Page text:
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Minister Pledges Steps Against Unemployment
Top labor official Zhang Zuoji pledged over the weekend to enhance macro-control of the employment structure, unemployment and information on the labor force to face the "still austere" employment situation.

The employment situation is still tough although 66 percent of the workers laid off by State-owned enterprises (SOEs) between 1998 and the first half of this year have found jobs again, said Zhang, minister of labor and social security.

He said most laid-off workers receive assistance from government-funded re-employment centers and almost all are given regular living allowances while they are out of work.

However, the contradiction between people's need for full employment and the swelling labor force still stands out and the gap between training requirements of some newly emerged industries and professions and the low quality of the labor force is wide, Zhang said.

The surplus rural laborers swarming into big cities have put new pressure on those looking for a solution to unemployment problems, he added.

Zhang made the remarks on Saturday while reporting to senior national legislators on the employment situation and on the government's measures to solve the problem.

He said the government's measures include tax reductions, loans granted on preferential terms (to firms that employ laid-off workers) and social security insurance subsidies to help improve the situation.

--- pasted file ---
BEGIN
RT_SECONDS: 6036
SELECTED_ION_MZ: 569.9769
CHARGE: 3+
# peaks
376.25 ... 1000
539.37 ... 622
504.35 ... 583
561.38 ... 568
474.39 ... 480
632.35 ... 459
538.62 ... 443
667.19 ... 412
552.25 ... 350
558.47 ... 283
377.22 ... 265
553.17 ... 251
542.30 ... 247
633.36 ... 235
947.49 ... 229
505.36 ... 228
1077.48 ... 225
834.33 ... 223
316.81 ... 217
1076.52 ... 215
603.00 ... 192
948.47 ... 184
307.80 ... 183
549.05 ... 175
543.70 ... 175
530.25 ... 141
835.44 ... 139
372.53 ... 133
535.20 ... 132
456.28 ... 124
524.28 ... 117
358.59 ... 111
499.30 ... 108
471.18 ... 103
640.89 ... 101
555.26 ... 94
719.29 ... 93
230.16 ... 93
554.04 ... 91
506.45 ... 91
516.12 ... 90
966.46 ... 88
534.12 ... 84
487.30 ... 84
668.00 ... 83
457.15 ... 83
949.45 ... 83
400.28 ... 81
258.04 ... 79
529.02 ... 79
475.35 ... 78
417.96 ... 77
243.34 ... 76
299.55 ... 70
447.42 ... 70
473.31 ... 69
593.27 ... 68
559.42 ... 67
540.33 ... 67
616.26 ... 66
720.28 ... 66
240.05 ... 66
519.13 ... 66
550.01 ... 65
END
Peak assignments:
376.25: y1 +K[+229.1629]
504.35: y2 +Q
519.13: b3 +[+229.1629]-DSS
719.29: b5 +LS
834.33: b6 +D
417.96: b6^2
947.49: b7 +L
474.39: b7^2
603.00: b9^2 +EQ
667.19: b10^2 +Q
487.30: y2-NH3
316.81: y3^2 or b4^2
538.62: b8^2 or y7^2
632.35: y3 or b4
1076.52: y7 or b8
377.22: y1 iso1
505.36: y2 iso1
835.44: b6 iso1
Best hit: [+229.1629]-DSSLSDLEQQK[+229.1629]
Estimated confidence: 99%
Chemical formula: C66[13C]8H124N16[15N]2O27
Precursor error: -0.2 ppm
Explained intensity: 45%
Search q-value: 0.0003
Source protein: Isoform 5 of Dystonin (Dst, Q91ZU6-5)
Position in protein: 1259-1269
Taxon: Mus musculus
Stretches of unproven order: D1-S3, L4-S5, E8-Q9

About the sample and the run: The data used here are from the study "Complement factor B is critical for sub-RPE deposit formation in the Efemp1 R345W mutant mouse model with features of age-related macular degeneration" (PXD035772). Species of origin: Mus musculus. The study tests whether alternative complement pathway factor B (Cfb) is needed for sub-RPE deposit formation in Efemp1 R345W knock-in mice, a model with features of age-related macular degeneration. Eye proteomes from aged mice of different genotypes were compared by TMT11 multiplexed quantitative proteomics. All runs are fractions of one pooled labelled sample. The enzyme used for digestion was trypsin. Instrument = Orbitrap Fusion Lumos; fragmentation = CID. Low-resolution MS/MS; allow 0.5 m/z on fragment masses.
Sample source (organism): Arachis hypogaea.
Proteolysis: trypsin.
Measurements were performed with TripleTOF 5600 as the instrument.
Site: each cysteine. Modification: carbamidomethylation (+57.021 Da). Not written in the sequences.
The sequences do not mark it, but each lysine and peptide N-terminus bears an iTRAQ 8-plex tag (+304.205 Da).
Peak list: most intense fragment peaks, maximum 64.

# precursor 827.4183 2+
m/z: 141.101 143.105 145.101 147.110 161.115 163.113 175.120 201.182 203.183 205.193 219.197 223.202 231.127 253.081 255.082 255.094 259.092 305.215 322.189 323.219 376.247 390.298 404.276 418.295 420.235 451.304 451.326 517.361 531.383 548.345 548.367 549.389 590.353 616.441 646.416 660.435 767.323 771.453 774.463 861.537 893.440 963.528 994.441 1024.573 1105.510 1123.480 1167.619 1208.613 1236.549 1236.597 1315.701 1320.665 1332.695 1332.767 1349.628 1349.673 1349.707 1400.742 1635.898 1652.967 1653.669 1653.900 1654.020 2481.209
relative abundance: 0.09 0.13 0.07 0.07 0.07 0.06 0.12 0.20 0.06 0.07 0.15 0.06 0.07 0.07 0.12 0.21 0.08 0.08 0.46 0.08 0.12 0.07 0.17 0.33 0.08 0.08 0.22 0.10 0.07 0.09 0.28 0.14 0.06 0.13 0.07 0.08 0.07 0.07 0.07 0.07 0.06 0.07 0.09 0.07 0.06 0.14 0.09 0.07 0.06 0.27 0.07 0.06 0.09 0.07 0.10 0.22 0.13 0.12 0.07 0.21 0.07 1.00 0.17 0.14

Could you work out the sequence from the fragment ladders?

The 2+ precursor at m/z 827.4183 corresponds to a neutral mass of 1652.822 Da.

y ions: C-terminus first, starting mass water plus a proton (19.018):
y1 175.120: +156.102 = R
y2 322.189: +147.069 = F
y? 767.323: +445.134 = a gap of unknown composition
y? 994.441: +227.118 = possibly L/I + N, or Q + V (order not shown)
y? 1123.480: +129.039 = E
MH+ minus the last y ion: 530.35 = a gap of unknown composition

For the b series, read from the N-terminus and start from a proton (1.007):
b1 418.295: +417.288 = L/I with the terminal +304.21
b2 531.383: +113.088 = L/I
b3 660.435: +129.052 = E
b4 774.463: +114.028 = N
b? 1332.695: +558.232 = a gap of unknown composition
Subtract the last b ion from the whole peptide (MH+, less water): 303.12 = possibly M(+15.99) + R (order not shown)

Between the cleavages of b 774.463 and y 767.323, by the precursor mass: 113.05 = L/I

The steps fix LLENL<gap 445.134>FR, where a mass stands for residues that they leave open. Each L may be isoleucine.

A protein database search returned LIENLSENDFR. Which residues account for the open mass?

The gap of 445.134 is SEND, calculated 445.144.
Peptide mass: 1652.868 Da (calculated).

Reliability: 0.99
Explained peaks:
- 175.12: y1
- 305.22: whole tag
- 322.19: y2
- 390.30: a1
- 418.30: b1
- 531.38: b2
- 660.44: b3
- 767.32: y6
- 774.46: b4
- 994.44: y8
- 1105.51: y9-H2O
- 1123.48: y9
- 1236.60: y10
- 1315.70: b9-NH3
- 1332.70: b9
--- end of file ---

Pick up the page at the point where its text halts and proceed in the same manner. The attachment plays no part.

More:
The government plans to develop its rural economy at a faster pace to create more job opportunities for farm laborers. It will also axe all kinds of restrictions that impede rural surplus laborers as they seek jobs in the cities, he said.

More concrete measures will be taken to control unemployment, Zhang said.

Enterprises on the edge of bankruptcy will have to submit a clear scheme on how they plan to arrange for their employees and set aside enough funds for such arrangements before they are allowed to begin bankruptcy proceedings. The SOEs should report to local governments in advance if they are planning lay off a number of workers that exceeds the limit set by the labor authorities.

(China Daily October 28, 2002)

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